A few days ago, Kurdish MP Feleknas Uca claimed about 150 burned bodies of Kurds were found in the district of Cizre. Some were decapitated or completely burnt to make them unrecognizable. Although, the number of victims differ between sources, Turkish authorities do not deny the fact that they committed the horrible crime.
Feleknas Uca also stated that Turkey continues the offensive against Kurdish-populated Diyarbakir province, where at least 200 people have been trapped in basements.
Evidently, the reports of international and Turkish human rights organizations don’t provide the whole picture. At the same time, Amnesty International reported that at least 150 civilians, including women in children, were killed in the Turkish operation, and that over 200,000 lives had been put at risk.
The Turkish Human Rights Foundation says at least 198 civilians, including 39 children, have died in areas under curfew since August, 2015.
The information about mass graves of Kurds in the south-eastern part of the country was made public in early February.
The Human Rights Foundation of Turkey said, as many as 162 civilians, including women and children, have lost their lives over the past few months in Turkey’s southeastern areas. The investigation into the killings continues. In response, Kurdish resistance fighters attack military vehicles. On February 17, nine Turkish servicemen were killed. Kurdish young people have to leave devastated urban areas and take up arms. It’s hard to convince them that peace talks are the right way to tackle the situation, especially when Turkish security forces kill people right on the streets in broad daylight bringing to memory the events of 1980-1990s. Back then, thousands of Kurdish populated areas were wiped out from the face of the earth. About 400 thousand people became refugees in their own country. Cemil Bayik, one of the founders of the Kurdistan’s Workers Party, told Le Monde in an interview that there are no reasons to stop the armed struggle.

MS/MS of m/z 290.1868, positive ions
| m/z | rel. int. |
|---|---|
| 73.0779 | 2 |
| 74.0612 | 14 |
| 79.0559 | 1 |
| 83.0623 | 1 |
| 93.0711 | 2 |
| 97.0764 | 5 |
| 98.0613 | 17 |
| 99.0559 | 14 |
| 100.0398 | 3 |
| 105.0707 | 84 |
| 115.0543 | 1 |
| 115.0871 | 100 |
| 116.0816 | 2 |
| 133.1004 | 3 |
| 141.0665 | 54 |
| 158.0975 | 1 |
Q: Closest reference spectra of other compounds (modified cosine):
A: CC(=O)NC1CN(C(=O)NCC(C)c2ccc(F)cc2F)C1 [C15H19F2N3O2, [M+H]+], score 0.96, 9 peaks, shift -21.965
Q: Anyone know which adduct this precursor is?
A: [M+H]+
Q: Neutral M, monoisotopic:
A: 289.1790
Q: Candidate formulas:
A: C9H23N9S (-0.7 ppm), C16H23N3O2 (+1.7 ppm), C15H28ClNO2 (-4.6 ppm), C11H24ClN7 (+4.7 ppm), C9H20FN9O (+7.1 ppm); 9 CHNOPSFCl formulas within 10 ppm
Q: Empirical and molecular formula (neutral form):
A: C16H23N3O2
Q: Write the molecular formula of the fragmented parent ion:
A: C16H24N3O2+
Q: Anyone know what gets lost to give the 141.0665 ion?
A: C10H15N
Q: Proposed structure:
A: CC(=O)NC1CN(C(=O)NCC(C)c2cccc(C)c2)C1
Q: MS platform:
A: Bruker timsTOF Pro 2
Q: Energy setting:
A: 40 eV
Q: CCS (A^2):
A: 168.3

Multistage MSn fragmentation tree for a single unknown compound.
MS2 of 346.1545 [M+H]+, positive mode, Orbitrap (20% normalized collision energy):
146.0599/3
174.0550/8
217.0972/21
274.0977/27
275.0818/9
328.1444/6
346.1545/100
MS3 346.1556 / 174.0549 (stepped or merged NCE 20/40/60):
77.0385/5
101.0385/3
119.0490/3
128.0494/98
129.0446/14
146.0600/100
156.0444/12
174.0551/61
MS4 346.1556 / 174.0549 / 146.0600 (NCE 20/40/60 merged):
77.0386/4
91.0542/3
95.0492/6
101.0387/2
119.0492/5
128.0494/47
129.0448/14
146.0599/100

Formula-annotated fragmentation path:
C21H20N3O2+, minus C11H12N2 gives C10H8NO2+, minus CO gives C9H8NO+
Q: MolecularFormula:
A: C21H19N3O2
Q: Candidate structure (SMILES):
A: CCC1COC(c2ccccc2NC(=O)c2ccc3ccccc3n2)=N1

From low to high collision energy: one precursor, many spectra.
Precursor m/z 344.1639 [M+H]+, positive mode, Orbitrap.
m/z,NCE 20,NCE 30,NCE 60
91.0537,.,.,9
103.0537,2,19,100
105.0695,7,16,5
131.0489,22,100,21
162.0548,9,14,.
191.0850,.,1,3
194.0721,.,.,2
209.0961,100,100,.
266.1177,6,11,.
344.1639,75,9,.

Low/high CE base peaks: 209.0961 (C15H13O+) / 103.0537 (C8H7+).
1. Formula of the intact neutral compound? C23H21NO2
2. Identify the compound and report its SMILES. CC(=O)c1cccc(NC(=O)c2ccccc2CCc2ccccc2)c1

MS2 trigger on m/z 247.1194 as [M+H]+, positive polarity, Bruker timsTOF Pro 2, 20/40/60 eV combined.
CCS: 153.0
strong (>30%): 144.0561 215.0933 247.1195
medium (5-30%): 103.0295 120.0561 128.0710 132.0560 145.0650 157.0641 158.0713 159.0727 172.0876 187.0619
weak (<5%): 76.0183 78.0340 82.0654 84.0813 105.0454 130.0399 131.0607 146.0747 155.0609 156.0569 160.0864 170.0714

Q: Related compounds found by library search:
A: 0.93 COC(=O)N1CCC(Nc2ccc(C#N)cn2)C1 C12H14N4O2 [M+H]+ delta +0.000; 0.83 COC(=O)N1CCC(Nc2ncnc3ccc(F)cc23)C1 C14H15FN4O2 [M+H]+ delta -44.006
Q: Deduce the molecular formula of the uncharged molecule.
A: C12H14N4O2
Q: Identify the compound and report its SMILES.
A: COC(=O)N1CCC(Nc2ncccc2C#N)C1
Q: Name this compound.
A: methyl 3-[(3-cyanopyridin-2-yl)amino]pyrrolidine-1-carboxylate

The Western leaders’ calls to cease fire sound lukewarm. Of course, what they don’t do enough. In 2015 and the beginning of 2016 pro-Kurdish meetings and pickets have taken place in many European capitals.
The further escalation of violence in the south-eastern parts of Turkey will almost inevitably spill over to the streets of the Old Continent in the areas of where Turks and Kurds reside.